Artifacts and Errors in Cross-Spectrum Phase Noise Measurements
This seminar is intended to give a warning about: (i) the internal processing inside the phase-noise analyzers, (ii) the oscillators whose white phase noise floor seems too low, chiefly the 100-MHz OCXOs, and (iii) the need to introduce in the domain of phase-noise measurements the basic concepts of uncertainty found in the International Vocabulary of Metrology (VIM).
The measurement of low-noise quartz oscillators, or of other low noise oscillators exhibiting a noise floor of the order of -180 dBc/Hz or less, relies on the cross-spectrum method. The measurement may take long time, from hours to 1-2 days, for the number of averaged cross spectra to be sufficient to reject the background of the noise analyzer.
That said, something anomalous is often seen in a region approximately one decade wide, located where higher-slope noise joins the white floor or the 1/f noise. The plot may be quite thick and irregular, and a dip may appear, where the phase noise looks lower than the white noise floor. Such anomalies reveal something worse. The white region of the PM noise spectrum may be affected by gross errors and, in the not-so-rare worst case, is a total nonsense. We address the problem through a simple experiment, where we insert a dissipative attenuator between the oscillator and the PN analyzer. Surprisingly, in some cases the attenuation results in a lower noise floor. Such erratic behavior is reproducible, having been observed separately in three labs with instruments from the two major brands.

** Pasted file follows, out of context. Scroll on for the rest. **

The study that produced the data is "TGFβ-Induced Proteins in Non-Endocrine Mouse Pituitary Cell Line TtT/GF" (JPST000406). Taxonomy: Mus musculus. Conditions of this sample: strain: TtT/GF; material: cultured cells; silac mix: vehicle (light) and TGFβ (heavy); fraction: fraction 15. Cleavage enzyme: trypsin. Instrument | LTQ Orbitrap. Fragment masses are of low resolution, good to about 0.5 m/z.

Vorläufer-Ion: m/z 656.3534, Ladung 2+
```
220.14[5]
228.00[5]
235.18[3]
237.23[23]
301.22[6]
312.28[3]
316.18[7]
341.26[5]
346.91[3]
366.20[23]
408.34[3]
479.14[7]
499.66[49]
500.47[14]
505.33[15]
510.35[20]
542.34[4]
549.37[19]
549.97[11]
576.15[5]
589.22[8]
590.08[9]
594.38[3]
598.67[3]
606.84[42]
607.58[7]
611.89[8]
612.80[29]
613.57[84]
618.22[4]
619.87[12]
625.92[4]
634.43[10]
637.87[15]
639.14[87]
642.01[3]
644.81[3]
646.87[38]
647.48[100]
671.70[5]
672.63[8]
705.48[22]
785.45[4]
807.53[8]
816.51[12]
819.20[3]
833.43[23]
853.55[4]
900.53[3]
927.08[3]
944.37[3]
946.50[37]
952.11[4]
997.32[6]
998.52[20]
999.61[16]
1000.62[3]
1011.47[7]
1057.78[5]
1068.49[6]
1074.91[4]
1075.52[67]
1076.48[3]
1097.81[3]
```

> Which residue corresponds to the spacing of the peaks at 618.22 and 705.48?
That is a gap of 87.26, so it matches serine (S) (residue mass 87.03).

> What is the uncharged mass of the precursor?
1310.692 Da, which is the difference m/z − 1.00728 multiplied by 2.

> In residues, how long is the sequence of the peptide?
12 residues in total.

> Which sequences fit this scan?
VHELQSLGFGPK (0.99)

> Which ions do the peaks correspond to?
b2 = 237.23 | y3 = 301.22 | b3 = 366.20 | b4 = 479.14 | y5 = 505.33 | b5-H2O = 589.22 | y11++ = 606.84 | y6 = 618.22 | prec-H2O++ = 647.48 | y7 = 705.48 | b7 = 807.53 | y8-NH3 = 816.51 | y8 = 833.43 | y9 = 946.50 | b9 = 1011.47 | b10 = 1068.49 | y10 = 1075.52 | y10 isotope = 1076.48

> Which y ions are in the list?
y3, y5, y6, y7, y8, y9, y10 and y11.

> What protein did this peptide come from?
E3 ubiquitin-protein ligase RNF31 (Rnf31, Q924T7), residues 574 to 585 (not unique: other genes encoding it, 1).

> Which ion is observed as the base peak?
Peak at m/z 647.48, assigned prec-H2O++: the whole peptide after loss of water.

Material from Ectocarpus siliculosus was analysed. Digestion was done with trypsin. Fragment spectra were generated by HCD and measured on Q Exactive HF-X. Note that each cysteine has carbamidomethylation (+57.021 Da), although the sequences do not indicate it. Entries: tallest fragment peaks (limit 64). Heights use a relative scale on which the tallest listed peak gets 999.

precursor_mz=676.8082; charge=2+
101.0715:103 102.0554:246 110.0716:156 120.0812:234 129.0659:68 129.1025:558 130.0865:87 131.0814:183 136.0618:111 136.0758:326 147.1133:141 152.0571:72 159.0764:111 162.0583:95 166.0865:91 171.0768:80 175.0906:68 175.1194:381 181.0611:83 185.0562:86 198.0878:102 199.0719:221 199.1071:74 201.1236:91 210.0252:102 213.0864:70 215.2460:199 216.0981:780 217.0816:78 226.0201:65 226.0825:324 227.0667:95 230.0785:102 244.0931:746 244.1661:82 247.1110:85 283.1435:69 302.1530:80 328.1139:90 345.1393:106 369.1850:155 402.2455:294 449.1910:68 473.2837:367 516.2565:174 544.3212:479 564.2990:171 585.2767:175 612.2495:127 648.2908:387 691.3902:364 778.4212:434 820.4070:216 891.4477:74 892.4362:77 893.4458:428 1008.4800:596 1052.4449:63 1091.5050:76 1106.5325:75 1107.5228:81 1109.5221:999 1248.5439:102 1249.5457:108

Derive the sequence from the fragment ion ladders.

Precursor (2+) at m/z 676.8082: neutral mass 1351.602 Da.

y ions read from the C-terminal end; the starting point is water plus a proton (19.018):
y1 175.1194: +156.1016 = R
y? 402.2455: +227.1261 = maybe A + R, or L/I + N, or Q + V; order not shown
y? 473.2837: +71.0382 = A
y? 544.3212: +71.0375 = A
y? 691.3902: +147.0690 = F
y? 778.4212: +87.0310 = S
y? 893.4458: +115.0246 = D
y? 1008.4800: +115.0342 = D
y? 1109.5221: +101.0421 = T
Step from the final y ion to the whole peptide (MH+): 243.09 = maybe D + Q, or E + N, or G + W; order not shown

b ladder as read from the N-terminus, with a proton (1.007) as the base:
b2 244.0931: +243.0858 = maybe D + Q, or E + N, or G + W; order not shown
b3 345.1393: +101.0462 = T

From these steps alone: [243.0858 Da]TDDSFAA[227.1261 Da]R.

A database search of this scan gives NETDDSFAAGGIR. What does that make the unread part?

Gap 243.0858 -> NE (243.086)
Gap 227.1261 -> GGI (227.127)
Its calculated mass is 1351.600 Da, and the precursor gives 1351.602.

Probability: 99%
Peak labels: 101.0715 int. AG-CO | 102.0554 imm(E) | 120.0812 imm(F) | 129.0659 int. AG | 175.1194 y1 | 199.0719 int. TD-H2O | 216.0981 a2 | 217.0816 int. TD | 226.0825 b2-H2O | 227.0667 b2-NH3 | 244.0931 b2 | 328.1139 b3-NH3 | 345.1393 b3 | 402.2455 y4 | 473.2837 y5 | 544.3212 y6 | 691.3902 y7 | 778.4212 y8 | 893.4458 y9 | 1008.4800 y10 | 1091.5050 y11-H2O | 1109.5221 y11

We provide the experimental evidence, the full theory, and suggestions to mitigate the problem.
Enrico Rubiola is a professor at the Université de Franche Comté and a researcher with the Department of Time and Frequency of the CNRS FEMTO-ST Institute, Besançon, France, and an associated researcher at INRiM, the Italian institute of primary metrology in Torino. Formerly, he was a professor at the Université Henri Poincaré, Nancy, France, and an assistant professor at the Politecnico di Torino. He was also a guest professor at the Università degli Studi di Parma, Italy, and a guest scientist at the NASA/CALTECH Jet Propulsion Laboratory